Multivariate Calculus - MA225 - Spring 2015 |
Course Home Page |
Course: MA225 B, Multivariate Calculus
Professor: Jared Weinstein
TA: Ben Fischer
Lecture B1: TR 2-3:30, CAS 313
Section B2: W 10-11, MCS B21
Section B3: W 11-12, MCS B33
Section B4: R 10-11, CAS 220
Section B5: R 11-12, MCS B23
Office hours: M 10-11, W 11-12, MCS 227
TA Office hours: T 1-2, 3:30-4:30, MCS 258
This course is mostly about calculus in three dimensions, so we'll start with vectors, lines, and planes in 3D. Then we cover partial derivatives, directional derivatives, multiple integration, cylindrical and spherical coordinates. The last and most interesting chapter covers the big theorems of integration of vector fields (Green's theorem and Stokes' theorem).
Calculus, Early Transcendentals, by Briggs and Cochran. The physical textbook is all you need -- I won't be requiring any additional software.
You must be enrolled in one of the discussion sections for the course (B2, B3, B4, B5). The sections will be used for going over lecture material and assignments in a way that is less structured than the lectures. You will be able to raise questions and see examples worked out in detail. All homework will be collected during discussion sections.
In this course, there will be new concepts rolled out with every lecture that build directly on the previous ones. Falling behind and then cramming for the exam is seriously discouraged. The homework assignments are in place to make sure you are keeping pace with the lectures.
Homework assignments are due in discussion section every week, with the exception of the first week. The assignments are posted in the table below. You are allowed and encouraged to work together on homework assignments, but you must hand in solutions which are written in your own words. Select problems from each assignment will be graded and returned to you the following week.
Your lowest two homework scores will be dropped, but in return, I am not going to accept any late homeworks, no exceptions. This policy is intended to accommodate emergencies, so you shouldn't use this policy to skip two assignments of your choice.
The dates for the exams are as follows.
Midterm I | Tuesday, Mar. 3, 2015, during lecture |
Midterm II | Tuesday, Mar. 31, 2015, during lecture |
Final Exam | Wednesday, May 6, 2015, 3-5, location TBA |
You must take the final exam to pass the class.
If you feel one of your exams was ncorrectly graded, then you must bring it to my attention within one week of receiving it. While grading mistakes do happen, I generally do not accede to requests for more partial credit.
The course grade will be based on the following formula: Homework 20%, Midterm I 20%, Midterm II 20%, Final exam 40%. I will compute this weighted average of your raw homework and exam scores to come up with a number, your final score in the class. Once everyone's final scores are computed, I will decide the cutoffs that determine letter grades (that is, the curve). I won't know exactly what the curve is until after the final exam.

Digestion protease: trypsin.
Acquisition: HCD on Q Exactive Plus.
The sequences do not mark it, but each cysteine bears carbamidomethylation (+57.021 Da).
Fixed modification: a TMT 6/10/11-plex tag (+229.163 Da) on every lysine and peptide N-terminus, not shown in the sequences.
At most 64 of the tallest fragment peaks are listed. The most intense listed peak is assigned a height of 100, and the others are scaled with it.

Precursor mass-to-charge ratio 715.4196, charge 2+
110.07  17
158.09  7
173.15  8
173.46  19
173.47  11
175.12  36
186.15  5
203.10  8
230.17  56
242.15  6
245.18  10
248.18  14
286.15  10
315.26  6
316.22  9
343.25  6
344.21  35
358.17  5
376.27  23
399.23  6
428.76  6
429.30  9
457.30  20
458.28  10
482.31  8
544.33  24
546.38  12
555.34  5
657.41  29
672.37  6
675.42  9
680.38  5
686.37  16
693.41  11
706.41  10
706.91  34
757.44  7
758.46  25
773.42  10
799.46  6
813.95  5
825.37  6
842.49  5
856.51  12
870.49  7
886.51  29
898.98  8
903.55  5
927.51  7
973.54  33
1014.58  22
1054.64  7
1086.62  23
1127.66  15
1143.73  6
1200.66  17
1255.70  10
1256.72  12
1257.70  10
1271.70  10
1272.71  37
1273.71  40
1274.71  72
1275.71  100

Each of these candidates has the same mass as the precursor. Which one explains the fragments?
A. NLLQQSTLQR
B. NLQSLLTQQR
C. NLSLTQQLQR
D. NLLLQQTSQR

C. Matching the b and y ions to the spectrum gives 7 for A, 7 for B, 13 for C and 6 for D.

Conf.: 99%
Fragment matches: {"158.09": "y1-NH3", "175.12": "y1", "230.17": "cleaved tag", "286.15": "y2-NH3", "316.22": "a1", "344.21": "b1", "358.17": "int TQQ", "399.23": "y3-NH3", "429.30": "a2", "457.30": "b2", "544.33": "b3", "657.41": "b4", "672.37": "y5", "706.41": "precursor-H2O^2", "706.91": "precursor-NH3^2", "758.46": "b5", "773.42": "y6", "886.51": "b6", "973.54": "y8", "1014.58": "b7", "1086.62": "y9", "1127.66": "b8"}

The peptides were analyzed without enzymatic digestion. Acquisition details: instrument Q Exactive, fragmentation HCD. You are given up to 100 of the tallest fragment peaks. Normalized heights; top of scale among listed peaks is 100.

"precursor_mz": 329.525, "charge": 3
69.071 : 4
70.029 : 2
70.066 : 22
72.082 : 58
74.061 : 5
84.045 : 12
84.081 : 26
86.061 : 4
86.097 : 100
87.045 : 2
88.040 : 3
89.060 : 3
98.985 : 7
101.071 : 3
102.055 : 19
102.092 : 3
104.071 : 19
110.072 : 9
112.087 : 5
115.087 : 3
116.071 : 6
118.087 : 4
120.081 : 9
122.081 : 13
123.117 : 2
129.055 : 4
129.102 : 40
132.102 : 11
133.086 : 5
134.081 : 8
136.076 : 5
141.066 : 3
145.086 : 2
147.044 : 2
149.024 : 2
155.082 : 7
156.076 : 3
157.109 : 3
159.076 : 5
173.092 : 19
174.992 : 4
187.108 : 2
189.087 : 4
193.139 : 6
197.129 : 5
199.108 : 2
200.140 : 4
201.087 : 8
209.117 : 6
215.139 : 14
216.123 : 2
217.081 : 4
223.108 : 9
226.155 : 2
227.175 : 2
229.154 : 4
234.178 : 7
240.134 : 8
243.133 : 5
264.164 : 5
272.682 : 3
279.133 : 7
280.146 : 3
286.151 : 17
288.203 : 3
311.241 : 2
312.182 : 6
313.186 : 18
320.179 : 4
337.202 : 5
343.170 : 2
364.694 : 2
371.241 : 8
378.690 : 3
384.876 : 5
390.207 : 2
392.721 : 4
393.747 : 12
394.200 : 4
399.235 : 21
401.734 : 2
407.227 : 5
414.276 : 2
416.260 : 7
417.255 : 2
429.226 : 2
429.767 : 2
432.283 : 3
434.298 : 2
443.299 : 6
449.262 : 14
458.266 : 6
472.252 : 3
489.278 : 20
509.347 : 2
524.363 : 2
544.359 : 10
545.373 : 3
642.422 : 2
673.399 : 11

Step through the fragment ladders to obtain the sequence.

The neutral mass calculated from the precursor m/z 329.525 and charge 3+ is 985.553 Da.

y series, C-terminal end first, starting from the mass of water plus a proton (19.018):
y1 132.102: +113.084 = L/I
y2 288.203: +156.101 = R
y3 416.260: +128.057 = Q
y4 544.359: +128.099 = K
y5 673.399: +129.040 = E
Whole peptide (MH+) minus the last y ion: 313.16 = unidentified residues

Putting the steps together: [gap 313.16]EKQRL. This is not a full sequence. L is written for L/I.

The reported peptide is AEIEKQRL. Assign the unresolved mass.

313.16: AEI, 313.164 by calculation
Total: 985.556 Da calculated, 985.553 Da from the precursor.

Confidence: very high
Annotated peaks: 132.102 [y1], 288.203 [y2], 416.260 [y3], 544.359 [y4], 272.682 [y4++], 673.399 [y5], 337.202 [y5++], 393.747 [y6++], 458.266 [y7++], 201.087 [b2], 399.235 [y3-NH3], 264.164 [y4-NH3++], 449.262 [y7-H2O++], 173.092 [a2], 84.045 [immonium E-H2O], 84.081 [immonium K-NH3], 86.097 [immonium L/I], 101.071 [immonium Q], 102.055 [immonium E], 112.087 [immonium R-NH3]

Probably my least favorite thing about teaching calculus is when a student comes to my office in the final week of class and asks what can be done to improve his or her performance on the final. At that point, there is little I can do to help. Worse yet, I get the impression from such students that my class is little more than a letter grade to them, and that I am a barrier to their preferred grade. This sets up a somewhat adversorial relationship between student and professor, and you probably want to avoid that.
Conversely, one of my favorite things is getting a visit from a student in the first weeks of class who wants to say hello, tell me about their background with math, and ask how to get on the right track to succeed. This sets up a cooperative student-professor relationship. Here is a list of suggestions for how to do well:
Sections take place on Wednesdays and Thursdays, so I've listed both as the due dates for the assignments.
HW | Assignment | Due |
---|---|---|
#1 |
§11.1: 12, 15, 19a-d, 32, 44, 49, 84.
§11.2: 15, 18, 29, 50, 58. §11.3: 9, 12, 20, 25, 40, 73a. |
Jan. 28/29 |
#2 |
§11.4: 9, 11, 29, 54, 55.
§11.5: 9, 14, 22, 49. §11.6: 13, 17, 62, 66. |
Feb. 4/5 |
#3 |
§11.8: 9, 28, 46.
§12.1: 11, 16, 26, 41, 53, 63. §12.2 (optional): 4, 17, 27, 37. |
Feb. 11/12 |
#4 |
§12.3 17, 22, 25, 26, 56.
§12.4 10, 16, 48, 54. |
Feb. 18/19 |
#5 |
§12.5 7, 15a, 23, 55.
§12.6 15, 18, 27, 45. §12.7 9, 24, 31, 43. |
Feb. 25/26 |
#6 |
§12.8 15, 20, 25, 33, 37.
§12.9 5, 15, 19, 52a. |
Mar. 4/5 |
#7 |
§13.1 5, 34, 40.
§13.2 13, 24, 49, 72d. §13.3 11, 23, 27, 61 §13.4 13, 20, 23, 57 |
Mar. 18/19 |
#8 |
§13.5 29, 39, 70
§13.6 15, 16, 45 §13.7 27, 31, 46, 47, 48, 49 |
Mar. 25/26 |
#9 | §14.1 2, 9, 16, 25, 29, 46. | Apr. 3 (in MA 225 mailbox) |
#10 |
§14.2 11, 14, 15, 47, 48,
§14.3 11, 14, 15, 26, 33 | Apr. 8/9 |
#11 |
§14.4 4, 11, 16, 17, 23, 28, 29, 60
§14.5 9, 21, 27, 41, 44, 46, 54, 57, 61 |
Apr. 15/16 |
#12 |
§14.6 12, 27, 30, 59
§14.7 1, 2, 5, 10, 11, 25, 37, 40a-b |
Apr. 22/23 |